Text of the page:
Driving the Loneliest Highway in America

An invitation to drive the Loneliest Highway in America may not be the most enticing offer you’ve ever received. Think about it. If no one else drives there, why would I? Fair enough, but indulge me. Let me give you some reasons to consider making a trip of it.

US 50, named the Loneliest Road in America by Life Magazine in 1986, is a 400 mile stretch that lies in the state of Nevada. US 50 reaches from Ocean City, Maryland to Sacramento, California, but the really lonely part is within the borders of the Silver State.

I’ve made the trip, and found it most enjoyable and perhaps even fun. Coming from the very rainy Pacific Northwest, the contrast is pretty dramatic. Desert driving itself is a curiosity to me. Besides, this trip comes with a very unique set of bragging rights.

US 50 actually has some very redeeming road side attractions. My wife and I disagree about the most intriguing. For her it’s definitely the Shoe Tree. This rather giant cottonwood tree is located a mile east of Middlegate, Nevada. We arrived while I was trying to sleep off an overnight behind the wheel, in the back seat. I was dead to the world. She needed to stretch her legs so she pulled over to the Shoe Tree.

A handy roadside sign explained why this huge tree had hundreds of pairs of shoes hanging from it. Once upon a time a young couple eloped to Reno and were returning home to face the world as a married couple. On this very site their first married argument ensued. The argument got so animated the car was stopped to facilitate escalation of the altercation.

The young bride, perhaps a bit hot tempered, announced at length she would rather walk home than ride with him. The new husband, desiring to accommodate his bride, said that was fine with him. In a fit rage of his own, he told her it would serve her right if she had to walk home barefoot, and threw her shoes high into the tree. Then he promptly drove off, leaving her barefoot in the shade of the cottonwood.

He didn’t get far, and pulled into the first watering hole he found. The bartender had heard this story before, evidently not uncommon for couples to argue on their way home from Reno, and he had wise advice for the newlywed.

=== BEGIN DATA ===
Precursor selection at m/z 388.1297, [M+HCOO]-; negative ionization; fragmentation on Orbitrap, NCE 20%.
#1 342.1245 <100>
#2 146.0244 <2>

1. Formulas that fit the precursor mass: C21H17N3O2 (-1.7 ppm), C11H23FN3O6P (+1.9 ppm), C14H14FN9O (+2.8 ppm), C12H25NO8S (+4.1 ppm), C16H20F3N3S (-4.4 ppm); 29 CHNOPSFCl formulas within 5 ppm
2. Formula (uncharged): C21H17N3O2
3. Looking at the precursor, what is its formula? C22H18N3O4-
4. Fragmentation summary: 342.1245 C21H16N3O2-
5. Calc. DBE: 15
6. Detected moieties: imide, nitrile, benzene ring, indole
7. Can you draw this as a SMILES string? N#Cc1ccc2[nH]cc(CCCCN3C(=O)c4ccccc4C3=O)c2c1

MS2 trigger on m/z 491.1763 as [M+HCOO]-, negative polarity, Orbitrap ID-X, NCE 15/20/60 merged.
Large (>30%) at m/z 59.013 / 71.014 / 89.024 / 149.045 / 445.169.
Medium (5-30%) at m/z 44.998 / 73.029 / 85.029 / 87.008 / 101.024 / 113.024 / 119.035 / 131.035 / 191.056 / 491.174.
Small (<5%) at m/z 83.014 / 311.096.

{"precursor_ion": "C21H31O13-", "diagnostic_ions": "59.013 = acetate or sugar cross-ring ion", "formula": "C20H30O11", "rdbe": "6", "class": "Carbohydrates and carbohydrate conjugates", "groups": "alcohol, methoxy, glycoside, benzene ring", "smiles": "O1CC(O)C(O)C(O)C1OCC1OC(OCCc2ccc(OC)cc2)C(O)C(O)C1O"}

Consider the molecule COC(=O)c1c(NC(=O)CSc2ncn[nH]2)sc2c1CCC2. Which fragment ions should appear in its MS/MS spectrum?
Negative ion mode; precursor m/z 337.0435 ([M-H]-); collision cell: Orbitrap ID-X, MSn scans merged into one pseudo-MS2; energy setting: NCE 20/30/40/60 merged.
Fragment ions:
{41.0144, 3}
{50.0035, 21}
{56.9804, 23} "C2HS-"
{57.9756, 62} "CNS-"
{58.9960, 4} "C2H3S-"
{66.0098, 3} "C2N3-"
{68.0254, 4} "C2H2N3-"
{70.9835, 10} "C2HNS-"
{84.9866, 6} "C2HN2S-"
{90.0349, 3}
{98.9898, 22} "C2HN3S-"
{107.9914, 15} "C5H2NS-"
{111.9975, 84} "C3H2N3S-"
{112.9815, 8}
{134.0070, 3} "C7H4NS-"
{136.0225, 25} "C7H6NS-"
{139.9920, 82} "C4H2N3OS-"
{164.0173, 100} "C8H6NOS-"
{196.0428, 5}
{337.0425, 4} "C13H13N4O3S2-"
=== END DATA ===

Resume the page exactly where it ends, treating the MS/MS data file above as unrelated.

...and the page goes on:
“Go back and make up, son, you will never regret it.”

The groom did just that, laughed at how silly they had been, retrieved his bride, and they began the process of living happily ever after. But they returned when they could and threw another pair of shoes up in the tree to celebrate their love and the lesson they learned there. Over the years, many others joined them to celebrate their own undying devotion.

My wife was so touched by the story she returned to our car and unable to raise me, decided my old tennis shoes would look great in the tree. She placed them there and continued driving. And that, boys and girls, is what happened to grandpa’s pair of original Air Jordans.

I’m intrigued by ancient American sites so I was drawn to Grimes Point Archeological Area, a petroglyph (ancient rock art) site, and close by Hidden Cave, used by the ancients for storing crops.

I quite enjoy driving faster than I should. US 50 gave me a few opportunities for that. Many a time we would enter a valley where the blacktop stretched out to point of disappearing in a very straight line before us. There’s a magic for me in driving at 100+ miles per hour on a road that “never” ends.

While enjoying such a magical moment, I observed the rare oncoming car at some distant. I noticed it was closing fast, partly due to my speed, but also because he was traveling at an extraordinary rate of speed himself. It soon became obvious that there were police lights on top of his car. My stomach dropped to the blacktop level and I took my foot off the gas.

He did not. I judge he was doing at least 120 mph as he passed me. He didn’t stay visible long in my rearview mirror. I didn’t return to top speed for a while.

My dark side has a reason for driving the Loneliest Road in America. I have a dear, dear friend whose only flaw is his incessant practice of topping your story. On good days I can forgive and ignore his character defect. One night he was in rare form and I was getting worn down. I was relating a story about driving the Alcan Highway to Alaska, which can be another quite lonely road depending on the time of year. My buddy, of course, jumped in relating a tale about crossing Oregon at night and not seeing a soul.

Well, out came my travelogue about driving the Loneliest Highway in America. He amazingly had no comeback. For that one moment the 400 miles of loneliness was worth it.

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